Competition in Broadband Provision and Its Implications for Regulatory Policy
Criterion Economics, L.L.C.
Hal J. Singer
October 1, 2003
This report examines mass-market broadband access and take-up, analyzing the current and prospective level of competition and drawing implications for public policy. The report was commissioned by The Brussels Round Table, a forum for leading European telecommunication operators and equipment manufacturers, including Alcatel, BT, Deutsche Telekom, Ericsson, France Telecom, Siemens, Telefonica de Espana, and Telecom Italia.
A distinction is drawn between 'facilities-based competition', where providers are using all (or some of) their own infrastructure, and 'access-based competition', where providers depend on access to someone else's network. Amongst EU Member States, there is a general consensus that infrastructure-based competition is desirable in telecommunications and has an important role in delivering innovations such as broadband. However, public statements from national regulatory authorities (NRAs) about the benefits of infrastructure competition have not always been matched by coherent regulatory policy designed to facilitate such competition. Broadband is a new service. Typically, new services are not subject to specific regulation, owing to the risk that this would discourage investment and stifle innovation. However, from its inception, the development of broadband access has been influenced by intervention from policy makers and regulators. This intervention includes local and national government initiatives to promote broadband, and ex-ante obligations on incumbent telecom operators to provide access to their networks.
While broadband penetration is widely portrayed as being disappointingly slow, penetration is actually quite fast relative to the adoption of comparable technologies - thus questioning the claim's use as a justification for public policy intervention. Given the prevalence of intervention to date, an equally valid response is to question the effectiveness of existing regulation. Both new entrants and incumbent operators are rational agents who inevitably respond to regulatory incentives; if broadband deployment in the EU has been too slow, regulatory policy is a key area where one should look for an explanation. The current approach of NRAs to broadband is heavily influenced by the existing regulatory framework for traditional telephony services, with its emphasis on access to the local loop. The appropriateness of this approach may be questioned, given that broadband is a new service that requires new infrastructure build (even if existing networks are used) and that it can and is delivered over many different types of platforms, including cable, satellite, fixed wireless and mobile.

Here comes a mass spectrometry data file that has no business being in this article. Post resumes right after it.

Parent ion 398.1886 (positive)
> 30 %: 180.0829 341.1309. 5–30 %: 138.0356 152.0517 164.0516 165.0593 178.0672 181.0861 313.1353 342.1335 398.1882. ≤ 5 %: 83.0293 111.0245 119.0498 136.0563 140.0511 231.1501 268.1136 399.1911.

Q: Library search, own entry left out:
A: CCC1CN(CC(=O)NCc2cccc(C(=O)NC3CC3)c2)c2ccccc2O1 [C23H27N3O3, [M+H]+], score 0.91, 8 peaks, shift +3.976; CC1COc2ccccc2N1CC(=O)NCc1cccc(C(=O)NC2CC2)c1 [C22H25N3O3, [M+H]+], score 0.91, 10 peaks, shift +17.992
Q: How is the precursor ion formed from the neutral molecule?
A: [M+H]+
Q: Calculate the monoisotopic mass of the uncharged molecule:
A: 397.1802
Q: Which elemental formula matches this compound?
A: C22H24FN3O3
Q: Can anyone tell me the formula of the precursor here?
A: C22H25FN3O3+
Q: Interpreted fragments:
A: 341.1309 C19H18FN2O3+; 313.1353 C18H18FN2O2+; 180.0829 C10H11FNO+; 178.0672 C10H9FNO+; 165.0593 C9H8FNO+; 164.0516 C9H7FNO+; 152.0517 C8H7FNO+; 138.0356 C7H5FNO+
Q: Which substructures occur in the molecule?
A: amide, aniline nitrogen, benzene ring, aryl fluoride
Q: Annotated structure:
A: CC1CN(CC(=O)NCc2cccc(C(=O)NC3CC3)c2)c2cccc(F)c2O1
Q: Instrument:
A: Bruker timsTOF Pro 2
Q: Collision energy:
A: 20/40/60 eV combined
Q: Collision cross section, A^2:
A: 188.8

Against this background, this report has a number of objectives: to highlight the extent to which there is currently competition between platforms in the provision of broadband access; to explore the potential for growth in platform competition (subject to a supportive policy environment) and likely market dynamics; to assess the relative effectiveness of platform competition and access-based entry in delivering benefits for customers and reducing the need for regulation; to assess the impact of public policy on incentives to invest in infrastructure and so on the future development of platform competition; and to develop conclusions about the appropriate public policy towards broadband.
The report's authors are Dan Maldoom and Richard Marsden of DotEcon, and Gregory Sidak and Hal Singer of Criterion Economics. The report was presented in Brussels on October 15, 2003 to the BRT conference "The Future of the European Telecommunications Industry," attended by member company CEOs, members of the European Parliament, Commissioner Erkki Liikanen, and other regulators from the European Commission.
Number of Pages in PDF File: 228
Keywords: telecommunications, regulation, broadband, international regulation
JEL Classification: A1, E61, H8, K2, K23, L5, L51, O3, O38working papers series
Date posted: December 17, 2003 ; Last revised: February 25, 2010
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